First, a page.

Tuesday, 18 January 2011

The Kents of Castlelyons

It is interesting to think, given how central County Cork would be to the war of independence, the limited role it played in the 1916 rising. Outside of Dublin, there was almost no major fighting. The exceptions to this were in North Dublin where 60 volunteers under the leadership of Thomas Ashe seized a number of key buildings and attacked an RIC barracks, with fatalities ensuing on both sides. There was an attempted attack on the RIC barracks in Enniscorthy which failed and Liam Mellows led a number of attacks on RIC barracks across Galway which eventually fizzled out due to demoralisation.  In Cork interestingly, 1200 volunteers assembled in the city but dispersed due to the confusion surrounding MacNeill's countermanding order. It is interesting to consider what would have happened had the Cork units seized buildings. The rising would still almost certainly have failed but 1200 rebels in the second city could have made the British clampdown a far more difficult task.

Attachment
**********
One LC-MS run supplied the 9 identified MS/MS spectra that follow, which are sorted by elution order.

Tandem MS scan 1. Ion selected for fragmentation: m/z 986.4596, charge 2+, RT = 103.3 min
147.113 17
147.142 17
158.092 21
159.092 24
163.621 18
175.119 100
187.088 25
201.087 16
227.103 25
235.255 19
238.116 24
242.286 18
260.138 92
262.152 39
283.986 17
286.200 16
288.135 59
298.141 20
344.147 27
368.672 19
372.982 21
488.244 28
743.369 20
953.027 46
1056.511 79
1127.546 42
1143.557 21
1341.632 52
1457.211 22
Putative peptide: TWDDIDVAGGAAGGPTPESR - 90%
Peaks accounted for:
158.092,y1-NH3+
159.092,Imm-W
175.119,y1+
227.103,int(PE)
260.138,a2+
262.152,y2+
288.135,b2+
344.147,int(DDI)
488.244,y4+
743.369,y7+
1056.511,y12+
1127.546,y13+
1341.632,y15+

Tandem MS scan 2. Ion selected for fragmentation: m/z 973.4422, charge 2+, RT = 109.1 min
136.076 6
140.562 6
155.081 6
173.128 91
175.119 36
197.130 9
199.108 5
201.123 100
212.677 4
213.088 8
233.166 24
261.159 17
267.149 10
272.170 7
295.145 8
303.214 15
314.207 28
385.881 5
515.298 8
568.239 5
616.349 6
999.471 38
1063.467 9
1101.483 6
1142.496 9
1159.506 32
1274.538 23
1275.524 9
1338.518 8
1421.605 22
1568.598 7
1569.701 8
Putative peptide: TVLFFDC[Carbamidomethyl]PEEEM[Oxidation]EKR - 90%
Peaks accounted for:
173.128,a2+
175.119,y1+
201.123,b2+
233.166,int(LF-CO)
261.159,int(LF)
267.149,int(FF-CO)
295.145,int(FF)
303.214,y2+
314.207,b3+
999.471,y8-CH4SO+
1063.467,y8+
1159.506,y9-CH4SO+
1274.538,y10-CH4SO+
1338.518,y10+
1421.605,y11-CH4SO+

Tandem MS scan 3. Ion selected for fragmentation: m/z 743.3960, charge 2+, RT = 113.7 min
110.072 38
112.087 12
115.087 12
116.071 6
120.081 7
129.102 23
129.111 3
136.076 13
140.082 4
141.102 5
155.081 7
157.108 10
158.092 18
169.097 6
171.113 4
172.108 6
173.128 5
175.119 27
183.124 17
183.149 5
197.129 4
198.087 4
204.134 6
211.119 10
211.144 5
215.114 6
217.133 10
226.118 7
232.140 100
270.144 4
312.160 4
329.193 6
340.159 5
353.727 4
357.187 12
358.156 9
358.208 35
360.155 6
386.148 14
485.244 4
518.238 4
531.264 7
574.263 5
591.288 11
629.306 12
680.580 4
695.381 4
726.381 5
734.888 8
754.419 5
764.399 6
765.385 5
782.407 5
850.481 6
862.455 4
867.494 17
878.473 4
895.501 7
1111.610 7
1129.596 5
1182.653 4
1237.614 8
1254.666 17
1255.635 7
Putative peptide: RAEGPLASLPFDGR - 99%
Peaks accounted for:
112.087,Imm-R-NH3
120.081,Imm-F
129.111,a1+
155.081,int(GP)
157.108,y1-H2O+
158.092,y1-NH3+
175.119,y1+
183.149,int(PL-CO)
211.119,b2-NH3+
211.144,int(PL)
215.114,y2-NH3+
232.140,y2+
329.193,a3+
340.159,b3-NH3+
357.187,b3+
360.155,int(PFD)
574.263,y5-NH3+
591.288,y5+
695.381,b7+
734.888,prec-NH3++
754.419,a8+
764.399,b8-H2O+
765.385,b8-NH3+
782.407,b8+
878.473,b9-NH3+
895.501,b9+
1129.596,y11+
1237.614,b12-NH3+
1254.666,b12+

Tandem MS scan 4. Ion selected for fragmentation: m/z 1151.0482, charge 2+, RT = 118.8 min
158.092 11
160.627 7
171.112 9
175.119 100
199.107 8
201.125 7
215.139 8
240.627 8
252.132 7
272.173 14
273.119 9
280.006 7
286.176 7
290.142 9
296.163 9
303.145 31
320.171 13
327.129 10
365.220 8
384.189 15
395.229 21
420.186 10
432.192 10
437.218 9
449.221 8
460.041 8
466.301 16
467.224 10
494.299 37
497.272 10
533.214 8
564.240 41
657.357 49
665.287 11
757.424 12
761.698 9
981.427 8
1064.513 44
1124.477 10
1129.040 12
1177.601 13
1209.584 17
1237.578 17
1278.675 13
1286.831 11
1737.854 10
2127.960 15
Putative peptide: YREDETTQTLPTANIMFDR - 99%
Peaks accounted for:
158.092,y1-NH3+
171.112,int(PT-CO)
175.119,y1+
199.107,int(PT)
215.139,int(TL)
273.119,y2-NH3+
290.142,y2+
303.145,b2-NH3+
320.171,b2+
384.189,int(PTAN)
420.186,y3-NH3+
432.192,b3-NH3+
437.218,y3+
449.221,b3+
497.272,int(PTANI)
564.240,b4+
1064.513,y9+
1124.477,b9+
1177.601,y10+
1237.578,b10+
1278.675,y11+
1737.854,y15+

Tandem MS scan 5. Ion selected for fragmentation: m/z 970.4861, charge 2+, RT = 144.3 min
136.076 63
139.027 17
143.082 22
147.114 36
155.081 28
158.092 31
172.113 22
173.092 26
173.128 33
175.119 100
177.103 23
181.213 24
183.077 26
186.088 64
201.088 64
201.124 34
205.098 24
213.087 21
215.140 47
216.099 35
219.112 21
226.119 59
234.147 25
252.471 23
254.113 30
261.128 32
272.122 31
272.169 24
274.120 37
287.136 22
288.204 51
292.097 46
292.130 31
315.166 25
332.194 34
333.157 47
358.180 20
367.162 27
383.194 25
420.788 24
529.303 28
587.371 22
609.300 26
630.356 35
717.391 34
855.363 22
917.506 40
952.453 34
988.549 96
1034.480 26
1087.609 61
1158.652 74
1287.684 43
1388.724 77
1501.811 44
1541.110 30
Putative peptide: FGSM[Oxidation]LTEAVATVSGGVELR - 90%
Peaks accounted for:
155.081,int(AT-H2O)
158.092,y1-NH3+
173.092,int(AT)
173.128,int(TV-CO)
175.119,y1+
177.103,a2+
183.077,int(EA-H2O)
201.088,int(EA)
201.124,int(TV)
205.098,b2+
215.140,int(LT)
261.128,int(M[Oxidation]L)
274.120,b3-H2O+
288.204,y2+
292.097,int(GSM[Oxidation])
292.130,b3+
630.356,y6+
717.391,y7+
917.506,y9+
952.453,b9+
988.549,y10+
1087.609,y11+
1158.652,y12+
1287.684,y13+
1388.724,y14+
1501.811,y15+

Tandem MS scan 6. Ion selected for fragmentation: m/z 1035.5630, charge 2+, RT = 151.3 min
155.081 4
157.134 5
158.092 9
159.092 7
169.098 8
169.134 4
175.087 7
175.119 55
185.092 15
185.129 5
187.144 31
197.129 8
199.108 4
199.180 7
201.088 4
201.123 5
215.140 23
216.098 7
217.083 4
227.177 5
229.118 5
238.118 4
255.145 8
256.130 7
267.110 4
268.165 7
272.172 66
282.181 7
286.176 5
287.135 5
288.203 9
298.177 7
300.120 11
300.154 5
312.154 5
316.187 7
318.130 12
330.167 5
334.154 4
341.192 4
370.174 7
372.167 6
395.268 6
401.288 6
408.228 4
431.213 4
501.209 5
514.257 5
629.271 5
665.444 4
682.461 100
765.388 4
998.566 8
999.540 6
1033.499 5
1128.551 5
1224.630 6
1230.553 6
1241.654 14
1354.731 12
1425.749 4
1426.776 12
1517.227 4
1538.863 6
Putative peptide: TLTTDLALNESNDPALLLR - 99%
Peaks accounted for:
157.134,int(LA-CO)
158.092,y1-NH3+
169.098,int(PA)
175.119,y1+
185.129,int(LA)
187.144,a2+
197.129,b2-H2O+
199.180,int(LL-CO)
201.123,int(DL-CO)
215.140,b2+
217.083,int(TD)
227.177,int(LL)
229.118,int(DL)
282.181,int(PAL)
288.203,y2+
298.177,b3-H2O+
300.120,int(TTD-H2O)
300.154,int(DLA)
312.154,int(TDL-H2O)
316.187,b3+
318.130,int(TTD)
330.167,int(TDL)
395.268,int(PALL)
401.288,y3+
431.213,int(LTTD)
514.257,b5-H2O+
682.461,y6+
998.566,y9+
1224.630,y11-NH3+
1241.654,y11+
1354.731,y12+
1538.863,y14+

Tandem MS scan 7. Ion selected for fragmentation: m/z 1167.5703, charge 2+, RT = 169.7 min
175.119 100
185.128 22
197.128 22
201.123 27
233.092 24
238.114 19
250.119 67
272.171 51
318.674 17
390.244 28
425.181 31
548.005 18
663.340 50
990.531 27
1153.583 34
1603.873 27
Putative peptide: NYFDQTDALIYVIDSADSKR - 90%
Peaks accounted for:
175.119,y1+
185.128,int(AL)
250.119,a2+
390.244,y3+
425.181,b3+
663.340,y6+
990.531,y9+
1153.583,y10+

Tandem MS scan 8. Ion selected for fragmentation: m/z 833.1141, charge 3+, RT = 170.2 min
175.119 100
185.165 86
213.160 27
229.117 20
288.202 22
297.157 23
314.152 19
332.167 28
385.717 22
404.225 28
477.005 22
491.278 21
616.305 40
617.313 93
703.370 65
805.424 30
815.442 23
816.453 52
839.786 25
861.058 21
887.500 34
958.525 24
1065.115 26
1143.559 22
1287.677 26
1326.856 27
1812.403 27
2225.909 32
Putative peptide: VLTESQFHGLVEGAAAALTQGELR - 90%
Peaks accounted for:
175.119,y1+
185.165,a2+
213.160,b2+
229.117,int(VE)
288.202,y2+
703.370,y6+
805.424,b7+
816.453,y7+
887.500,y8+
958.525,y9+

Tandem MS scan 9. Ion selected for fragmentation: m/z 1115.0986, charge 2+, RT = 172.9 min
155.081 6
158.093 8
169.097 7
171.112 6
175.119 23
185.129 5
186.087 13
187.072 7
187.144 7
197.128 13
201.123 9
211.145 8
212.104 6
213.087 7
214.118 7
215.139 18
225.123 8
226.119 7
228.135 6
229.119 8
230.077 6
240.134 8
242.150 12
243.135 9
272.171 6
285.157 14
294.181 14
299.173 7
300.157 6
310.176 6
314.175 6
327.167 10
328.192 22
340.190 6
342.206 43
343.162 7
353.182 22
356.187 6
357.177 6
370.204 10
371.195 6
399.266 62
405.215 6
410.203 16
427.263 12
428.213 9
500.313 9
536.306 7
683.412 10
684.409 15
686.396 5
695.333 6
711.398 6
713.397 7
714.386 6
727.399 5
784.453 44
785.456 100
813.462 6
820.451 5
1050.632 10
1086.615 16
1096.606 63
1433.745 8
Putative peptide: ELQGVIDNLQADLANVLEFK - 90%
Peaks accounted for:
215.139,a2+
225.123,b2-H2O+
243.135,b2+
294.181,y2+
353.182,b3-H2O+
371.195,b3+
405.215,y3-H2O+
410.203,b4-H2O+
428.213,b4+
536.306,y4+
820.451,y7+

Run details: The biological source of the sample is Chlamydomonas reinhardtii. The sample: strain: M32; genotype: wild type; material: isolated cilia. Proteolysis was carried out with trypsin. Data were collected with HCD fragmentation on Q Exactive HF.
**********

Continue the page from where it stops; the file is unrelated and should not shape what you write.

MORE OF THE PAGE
The only action in Cork then occured near the village of Castlelyons when police attempted to arrest the prominent volunteers Thomas, David, Richard and William Kent. A gun battle ensued that lasted for 3-4 hours. Despite the Kents only having 1 rifle and 3 shotguns the RIC called on the British army to aid them. The battle ended with Richard dead and the other three brothers captured. Thomas was later sentenced to death. Kent station station in Cork is named after him.

Anyway, the reason I'm bringing this up is that I've stumbled upon an interesting short documentary made by RTE in 1966 about the Castlelyons battle. It says just as much about the battle as it does about how the rising was remembered at that time. Anyway, here is the link, via People's Republic of Cork. It requires realplayer which only takes a minute to download and install. Hopefully I'll be able to return to this incident as it makes quite an interesting case study in local popular memory.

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